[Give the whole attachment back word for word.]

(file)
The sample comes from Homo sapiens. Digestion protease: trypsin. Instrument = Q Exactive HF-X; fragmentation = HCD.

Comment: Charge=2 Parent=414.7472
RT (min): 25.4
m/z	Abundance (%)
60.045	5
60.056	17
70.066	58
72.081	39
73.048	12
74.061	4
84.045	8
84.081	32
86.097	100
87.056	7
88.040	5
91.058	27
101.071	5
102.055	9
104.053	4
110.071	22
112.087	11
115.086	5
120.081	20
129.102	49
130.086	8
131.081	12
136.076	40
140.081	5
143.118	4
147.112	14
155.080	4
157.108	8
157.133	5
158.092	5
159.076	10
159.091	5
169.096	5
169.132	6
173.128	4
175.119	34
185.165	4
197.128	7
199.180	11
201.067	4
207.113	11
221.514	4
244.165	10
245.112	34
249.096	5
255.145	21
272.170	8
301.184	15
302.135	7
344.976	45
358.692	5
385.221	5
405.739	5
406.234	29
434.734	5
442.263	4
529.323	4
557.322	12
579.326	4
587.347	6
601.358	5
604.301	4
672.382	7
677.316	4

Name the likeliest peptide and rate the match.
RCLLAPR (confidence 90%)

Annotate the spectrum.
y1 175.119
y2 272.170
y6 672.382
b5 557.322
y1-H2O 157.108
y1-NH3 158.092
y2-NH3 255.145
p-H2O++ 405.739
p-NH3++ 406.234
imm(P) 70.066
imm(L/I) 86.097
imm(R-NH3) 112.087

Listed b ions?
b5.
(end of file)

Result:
The sample comes from Homo sapiens. Digestion protease: trypsin. Instrument = Q Exactive HF-X; fragmentation = HCD.

Comment: Charge=2 Parent=414.7472
RT (min): 25.4
m/z	Abundance (%)
60.045	5
60.056	17
70.066	58
72.081	39
73.048	12
74.061	4
84.045	8
84.081	32
86.097	100
87.056	7
88.040	5
91.058	27
101.071	5
102.055	9
104.053	4
110.071	22
112.087	11
115.086	5
120.081	20
129.102	49
130.086	8
131.081	12
136.076	40
140.081	5
143.118	4
147.112	14
155.080	4
157.108	8
157.133	5
158.092	5
159.076	10
159.091	5
169.096	5
169.132	6
173.128	4
175.119	34
185.165	4
197.128	7
199.180	11
201.067	4
207.113	11
221.514	4
244.165	10
245.112	34
249.096	5
255.145	21
272.170	8
301.184	15
302.135	7
344.976	45
358.692	5
385.221	5
405.739	5
406.234	29
434.734	5
442.263	4
529.323	4
557.322	12
579.326	4
587.347	6
601.358	5
604.301	4
672.382	7
677.316	4

Name the likeliest peptide and rate the match.
RCLLAPR (confidence 90%)

Annotate the spectrum.
y1 175.119
y2 272.170
y6 672.382
b5 557.322
y1-H2O 157.108
y1-NH3 158.092
y2-NH3 255.145
p-H2O++ 405.739
p-NH3++ 406.234
imm(P) 70.066
imm(L/I) 86.097
imm(R-NH3) 112.087

Listed b ions?
b5.